Why Is Everyone Freaking Out About MDMA?

MDMA has caused something of a stir here in the US recently. Ever since Miley bragged about "dancing with molly" like one of those tedious nerds who brags about ripping bongs for breakfast, columnists have had a field day analyzing why we've all fallen...

Danny McDonald

Some MDMA (Photo via)

MDMA has caused something of a stir here in the US recently. Ever since Miley bragged about "dancing with molly," like one of those tedious nerds who brags about ripping bongs for breakfast, columnists have had a field day analyzing why we've all fallen in love with MDMA. And policy makers, concerned after a spate of MDMA-related fatalities hit the headlines, have also started to take notice.

As you might expect, not everyone has taken a deep breath, put things into perspective, and reacted in a calm, rational manner. My alma mater, the University of Massachusetts Amherst, has canceled all EDM shows on campus. They don’t want to deal with the negative headlines and potential lawsuits that come hand-in-hand with a molly overdose. Our federal lawmakers even managed to notice the drug as they staged their drawn out game of financial and political brinksmanship.

Crusty old deans and decrepit politicians fretting about whatever drugs the youth are into is no surprise, but I was a little concerned at the attitude of a drug dealer we’ll call "Tommy" I met in a Boston bar and his thoughts on what he’s selling. Despite the fact that he pushes significant amounts of narcotics, has women offer him blowjobs in exchange for coke, and has to say "no" to people who just want to give him their actual pay checks and stolen Playstations for his products, Tommy sounded as conservative as the politicians when it came to Molly.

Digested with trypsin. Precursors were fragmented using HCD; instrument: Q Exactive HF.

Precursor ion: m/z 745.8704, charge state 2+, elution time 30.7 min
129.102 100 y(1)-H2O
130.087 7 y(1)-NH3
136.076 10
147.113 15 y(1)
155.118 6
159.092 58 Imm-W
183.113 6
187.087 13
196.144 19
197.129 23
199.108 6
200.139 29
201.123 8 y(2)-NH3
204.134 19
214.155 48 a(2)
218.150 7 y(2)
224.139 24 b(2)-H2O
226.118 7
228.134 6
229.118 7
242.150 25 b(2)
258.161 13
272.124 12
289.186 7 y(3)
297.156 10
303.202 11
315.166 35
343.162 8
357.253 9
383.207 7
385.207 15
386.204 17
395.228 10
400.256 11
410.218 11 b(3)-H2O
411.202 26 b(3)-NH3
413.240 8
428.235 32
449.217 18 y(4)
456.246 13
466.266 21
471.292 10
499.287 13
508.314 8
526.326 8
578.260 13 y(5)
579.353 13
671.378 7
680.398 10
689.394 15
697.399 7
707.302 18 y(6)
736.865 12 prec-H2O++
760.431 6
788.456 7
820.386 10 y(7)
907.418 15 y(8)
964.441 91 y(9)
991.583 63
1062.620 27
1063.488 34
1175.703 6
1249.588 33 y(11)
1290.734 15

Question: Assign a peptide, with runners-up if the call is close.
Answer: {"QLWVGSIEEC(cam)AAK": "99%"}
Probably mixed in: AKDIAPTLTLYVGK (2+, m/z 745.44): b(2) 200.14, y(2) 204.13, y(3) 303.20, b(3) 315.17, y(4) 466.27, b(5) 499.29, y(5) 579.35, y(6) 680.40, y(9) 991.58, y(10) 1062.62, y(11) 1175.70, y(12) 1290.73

"I wouldn’t take it because I have no idea what’s in there. I think, if you take this stuff, you’re insane, as far as I’m concerned," he said in between sips of lemonade.

Image of Pretty Lights, one of the acts that UMass Amherst canceled, by Alex Hertel. (Photo via)

Drug policy experts say the overdoses are tied to the MDMA being cut with synthetic drugs and sold as the real thing. Illegal drugs getting cut with something else you'd never knowingly put inside your body is nothing new, but some are speculating that molly demand is outstripping supply and drug manufacturers are diluting the product with synthetic cathinones—the stimulant that's most often associated with mephedrone—to meet the demand. The US Drug Enforcement Administration (DEA), meanwhile, is saying that it has seized less MDMA and ecstasy in recent years.

So why is there an increased demand? Tommy points to rappers like French Montana and Lil Wayne glorifying the drug in their songs, which would be laughably simplistic, if it wasn’t the best explanation anyone has offered to date. Others point to the increased nationwide interest in EDM. Anecdotally, Tommy says he has noticed a significant increase in demand during the last two years; some of his customers who previously preferred cocaine now only buy molly. Being an illicit drug, MDMA use is nearly impossible to document empirically, but many drug policy experts agree with Tommy’s assessment: demand is up and no one (or no one in a position to tell) is quite sure what's in the product being marketed as molly.

Stefanie Jones, the event manager at the US-based Drug Policy Alliance, told me, "I think that’s why we’re seeing more negative outcomes, more overdoses, because if you have molly that is being cut with these adulterants, it’s going to exacerbate some of the effects that are less common with pure MDMA."